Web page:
Bartholinitis could be the case if you’ve noticed a lump near your vaginal opening or are facing discomfort or pain in your groin area. This condition is characterised by inflammation of the Bartholin’s glands. While issues in the vaginal area can be uncomfortable and even embarrassing, it’s essential to know that Bartholinitis is not a sexually transmitted condition. And in some cases, it may not even require treatment.
Bartholin’s glands (small and pea-sized) are present at the entrance of the vagina, just behind the labia minora. These glands play a vital role in lubrication during sexual intercourse, ensuring comfort and pleasure.
Bartholin’s cysts, also known as Bartholin’s duct cysts, develop when the ducts of the Bartholin’s glands become obstructed. This blockage leads to the accumulation of fluids, resulting in a lump or cyst. These cysts can vary in size, from being small and painless to growing as large as a golf ball, causing considerable discomfort.
The exact reasons behind duct blockage remain unclear. But there is a suspected connection to certain vaginal infections, which can also trigger Bartholinitis – an infection and inflammation of the Bartholin’s glands.
Detecting Bartholin’s cysts involves paying attention to specific symptoms, which can include:
Bartholin’s cysts are most commonly observed in sexually active women aged between 20 and 40 years. Having a history of previous Bartholin’s cysts or abscesses also increases the risk of developing them in the future.
However, Bartholin’s cysts are relatively uncommon in children, as the Bartholin’s glands typically become active during puberty. They also become less common after menopause as the glands naturally shrink in size.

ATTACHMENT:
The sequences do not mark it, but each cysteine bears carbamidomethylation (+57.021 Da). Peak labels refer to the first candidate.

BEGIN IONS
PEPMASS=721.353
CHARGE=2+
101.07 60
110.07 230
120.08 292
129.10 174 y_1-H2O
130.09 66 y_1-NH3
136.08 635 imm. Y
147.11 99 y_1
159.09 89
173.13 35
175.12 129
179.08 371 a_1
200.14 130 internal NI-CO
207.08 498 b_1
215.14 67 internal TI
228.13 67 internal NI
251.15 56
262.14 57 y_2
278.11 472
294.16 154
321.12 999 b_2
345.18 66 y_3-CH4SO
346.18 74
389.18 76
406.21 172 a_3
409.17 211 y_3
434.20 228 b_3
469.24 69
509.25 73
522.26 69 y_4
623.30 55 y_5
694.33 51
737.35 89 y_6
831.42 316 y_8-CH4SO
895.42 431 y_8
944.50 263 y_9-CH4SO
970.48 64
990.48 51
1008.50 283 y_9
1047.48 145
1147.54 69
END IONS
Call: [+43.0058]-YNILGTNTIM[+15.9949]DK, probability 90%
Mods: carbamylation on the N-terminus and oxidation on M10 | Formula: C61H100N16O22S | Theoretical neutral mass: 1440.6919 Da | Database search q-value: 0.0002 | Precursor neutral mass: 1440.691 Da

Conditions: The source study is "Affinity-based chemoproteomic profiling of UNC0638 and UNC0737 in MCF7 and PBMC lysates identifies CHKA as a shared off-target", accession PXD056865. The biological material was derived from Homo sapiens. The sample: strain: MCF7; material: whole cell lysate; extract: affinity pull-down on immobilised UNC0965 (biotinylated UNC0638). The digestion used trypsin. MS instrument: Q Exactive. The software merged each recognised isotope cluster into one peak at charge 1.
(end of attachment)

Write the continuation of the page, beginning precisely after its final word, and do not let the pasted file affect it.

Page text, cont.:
Diagnosing Bartholin’s cysts involves a vaginal examination. If a cyst is small and painless, it may not need treatment. Larger cysts, on the other hand, may require intervention through excision or marsupialization – a procedure involving cutting into the cyst, draining it, and creating a small opening for further fluid drainage.
In cases where an abscess is present, seek medical advice from your GP or private gynaecologist. Bartholin’s abscesses can often be treated successfully with antibiotics, especially when diagnosed early. If the abscess is resistant, drainage of the pus and the marsupialization procedure may be necessary. This minor surgical procedure is typically performed as a day case under short general anaesthesia. However, it’s worth noting that recurrence can still be a concern even after appropriate treatment.
Unfortunately, since the exact causes of Bartholin’s cysts, abscesses, and inflammation remain unclear, it’s challenging to suggest specific preventative measures. However, given the potential association with infections, practising safe sex may help reduce the risk.
While Bartholinitis may cause discomfort and concern, it’s important to remember that it’s a treatable condition. If you suspect you have Bartholin’s cysts or experience any related symptoms, seeking prompt medical attention is advisable. Your healthcare provider can provide the appropriate diagnosis and treatment options to ensure your well-being.